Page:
Professor Sir Chris Whitty said the crisis had shown a “great majority” willing to make sacrifices.
He added: “The reason they took the decisions they took to put their lives on hold, often at considerable personal costs – social, economic or other – was to protect largely an older population, most of whom they would never know at all.
“That was a societal decision made at a huge, popular level. If you look at the approval levels for doing this, over 90% agreed that this was the right thing to do.
“What Covid demonstrated to me was the very strongly held altruism of the British population towards older people and those living in greater disability than themselves.”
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Earlier this week, the Covid Inquiry heard that ex-Prime Minister Boris Johnson was “obsessed with older people accepting their fate and letting the young get on with life and the economy going”.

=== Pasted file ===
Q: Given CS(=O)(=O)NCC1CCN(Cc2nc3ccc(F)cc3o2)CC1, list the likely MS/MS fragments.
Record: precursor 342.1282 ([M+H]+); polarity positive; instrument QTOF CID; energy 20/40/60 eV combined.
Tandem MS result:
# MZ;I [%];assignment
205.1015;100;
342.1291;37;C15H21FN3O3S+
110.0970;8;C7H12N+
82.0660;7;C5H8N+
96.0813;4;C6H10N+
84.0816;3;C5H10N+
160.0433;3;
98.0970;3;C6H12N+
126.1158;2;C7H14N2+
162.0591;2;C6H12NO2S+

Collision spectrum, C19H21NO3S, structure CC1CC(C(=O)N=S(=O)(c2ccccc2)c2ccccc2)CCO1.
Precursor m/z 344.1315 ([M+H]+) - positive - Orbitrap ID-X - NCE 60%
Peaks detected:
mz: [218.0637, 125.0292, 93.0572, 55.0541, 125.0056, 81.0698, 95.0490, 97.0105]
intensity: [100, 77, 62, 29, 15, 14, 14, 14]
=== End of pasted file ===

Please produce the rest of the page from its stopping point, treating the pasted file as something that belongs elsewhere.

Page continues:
This came from August 2020 extracts from the diary of former Chief Scientific Adviser Sir Patrick Vallance.
Prof Whitty was speaking yesterday in Central London at the annual conference of health think-tank The King’s Fund.
During his speech on healthy ageing he said it was right to celebrate progress which means it is “very rare for people who get through their first 24 hours of life to not survive until their late 70s”.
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But he warned that the older populations were growing faster in “peripheral” areas outside of cities, where there are fewer young people to look after them.
However he said that “very large numbers of people who are really very elderly have very good lives” and the vast majority will not have dementia or live in a care home.
But he did warn about the rising tide of obesity among older people.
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